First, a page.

Nobody ever really “expects” a fire to happen. Yes, we do often engage in various fire drills each year to practice exit skills if a fire should occur. But how do you really know if your employees are truly ready for a fire if one was to happen? One of the best defenses against fire is knowledge. While it is a good idea to continue to practice fire drills, we should not lose sight of the need for fire safety training as well. For instance, do employees really know how to respond if they were trapped in the building and not able to exit, also do employees know the basics of how to operate a fire extinguisher? These are just a couple of pertinent fire safety questions you should consider when providing fire safety training to employees.
Here are some tips to add to your fire safety training program:
Before a Fire Happens (Training):
Workplace Fire Hazards Should be identified: If specific tools or equipment pose an elevated risk for fire, employees should be warned and aware of them. This allows employees the opportunity to keep a lookout for signs that a machine or tool may be getting too hot or becoming a risk for fire.
The Emergency Response Plan is reviewed with All Employees: Every business should have a written emergency response plan that is given to every employee in regards to the procedures that should take place if a fire should occur.
Small Group Training Should Occur Periodically – Sure, employees can be trained when they are hired regarding fire safety in the business but it is easy to forget even some of the most crucial details if the safety fire plan is not reviewed periodically. Take the time to hold small group fire refresher sessions for all employees at specific intervals.
[wpsharely id=”3263″]Click on this link and get your Free Floor marking Guide[/wpsharely]
When a Fire Happens:
911 Should be Called – When fire alarms go off, people may first assume that maybe the fire isn’t real and that it is not a true emergency and neglect to call 911. However, emergency responders should be notified immediately if any fire alarm is activated. This procedure should not be discretionary, but mandatory if any fire alarm is activated. It is better to be safe than sorry.
Employee Meeting Place – Employees should be trained to report to a designated meeting place if a fire alarm should activate. The area should be far enough away from the building to ensure safety if the building really was on fire, but close enough to get to quickly. This location should also be away from entrances so firefighters can enter and exit the premises as needed.
Doors should be closed – When an alarm has activated and employees are leaving the work floor and heading out the designated safe meeting area, all doors should be shut behind them. When doors are shut, it slows the spread of smoke and fire and can buy precious extra minutes of fire containment before firefighters are able to arrive on the scene.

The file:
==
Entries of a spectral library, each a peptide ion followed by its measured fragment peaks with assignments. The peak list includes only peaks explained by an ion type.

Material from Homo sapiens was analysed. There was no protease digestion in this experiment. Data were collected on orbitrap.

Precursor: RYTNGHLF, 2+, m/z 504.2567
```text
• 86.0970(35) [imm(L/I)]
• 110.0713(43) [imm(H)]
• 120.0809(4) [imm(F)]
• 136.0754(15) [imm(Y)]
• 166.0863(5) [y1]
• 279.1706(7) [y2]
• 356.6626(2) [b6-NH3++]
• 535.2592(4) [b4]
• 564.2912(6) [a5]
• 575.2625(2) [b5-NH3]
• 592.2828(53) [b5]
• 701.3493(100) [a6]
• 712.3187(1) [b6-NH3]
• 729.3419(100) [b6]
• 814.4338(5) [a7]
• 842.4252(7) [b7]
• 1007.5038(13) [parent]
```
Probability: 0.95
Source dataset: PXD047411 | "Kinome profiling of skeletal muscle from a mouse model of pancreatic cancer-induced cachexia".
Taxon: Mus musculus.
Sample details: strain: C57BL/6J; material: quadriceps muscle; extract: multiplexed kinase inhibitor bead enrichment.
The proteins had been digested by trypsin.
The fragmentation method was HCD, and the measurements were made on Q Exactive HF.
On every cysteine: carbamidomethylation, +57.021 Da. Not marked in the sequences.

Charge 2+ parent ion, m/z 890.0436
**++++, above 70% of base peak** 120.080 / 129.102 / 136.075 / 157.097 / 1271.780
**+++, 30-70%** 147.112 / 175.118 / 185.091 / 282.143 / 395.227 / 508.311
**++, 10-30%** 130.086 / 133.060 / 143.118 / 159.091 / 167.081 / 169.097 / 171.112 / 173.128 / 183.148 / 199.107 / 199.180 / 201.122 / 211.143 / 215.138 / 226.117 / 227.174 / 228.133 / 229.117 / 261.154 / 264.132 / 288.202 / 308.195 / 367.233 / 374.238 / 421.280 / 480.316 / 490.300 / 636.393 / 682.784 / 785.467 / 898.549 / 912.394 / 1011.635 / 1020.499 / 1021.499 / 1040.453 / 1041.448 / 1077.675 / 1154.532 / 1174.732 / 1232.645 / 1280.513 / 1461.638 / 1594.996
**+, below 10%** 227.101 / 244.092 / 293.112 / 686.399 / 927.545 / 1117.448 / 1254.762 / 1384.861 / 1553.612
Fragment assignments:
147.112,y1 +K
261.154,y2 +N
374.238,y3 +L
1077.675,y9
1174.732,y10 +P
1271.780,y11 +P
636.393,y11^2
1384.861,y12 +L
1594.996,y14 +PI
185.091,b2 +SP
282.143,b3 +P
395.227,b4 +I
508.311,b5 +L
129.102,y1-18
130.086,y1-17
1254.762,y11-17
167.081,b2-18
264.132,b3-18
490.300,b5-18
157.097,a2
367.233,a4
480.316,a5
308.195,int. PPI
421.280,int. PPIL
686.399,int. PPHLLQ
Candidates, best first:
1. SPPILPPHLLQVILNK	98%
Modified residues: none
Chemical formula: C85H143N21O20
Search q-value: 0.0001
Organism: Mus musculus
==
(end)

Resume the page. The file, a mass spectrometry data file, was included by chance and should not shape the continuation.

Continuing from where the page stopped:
Never take an Elevator – Take the Stairs! – While this may seem like an obvious practice, there are still many people who opt to try to take the elevator down to safety when a fire alarm sounds. Not only is this unwise during a fire, but it is also deadly. People are essentially at the mercy of the fire when they are confined within an elevator without any way to escape if the elevator were to stop working.
Make sure Employees know how to operate a Fire Extinguisher – Fire extinguishers can stop a small fire from growing into a large one if used correctly. All employees should be trained on the proper usage of fire extinguishers and how and when one should be used.
Lastly, what happens if you are trapped in a room and cannot escape?
Free Arc Flash Guide: Learn exactly what arc flash labels should contain according to updated NFPA guidelines.
Our FREE Arc Flash guide is full of important and pertinent information for the arc flash professional. Along with clear labeling guidelines, it also provides insight into NFPA 70E standards and minimal label requirements.
This is a big and very real fear for many people who work in enclosed work spaces without windows. The first step is not to panic, instead stay calm and engage in certain safety practices. Employees who work in confined spaces should be trained on the unique safety practices to stay safe within their specific work environments. According to fire safety professionals, employees should seal the room using a wet cloth to stop smoke from entering the room, then employees should lay low on the floor under the dangerous smoke and signal for help using a telephone, computer, or whatever other acceptable communication method possible.
A fire is a scary thing, yet you can take the fear associated with a fire and turn it into confidence when employees are secure in their abilities to act appropriately and stay safe if a fire should occur. Don’t underestimate the power of a well-designed fire safety plan and a set of knowledgeable staff.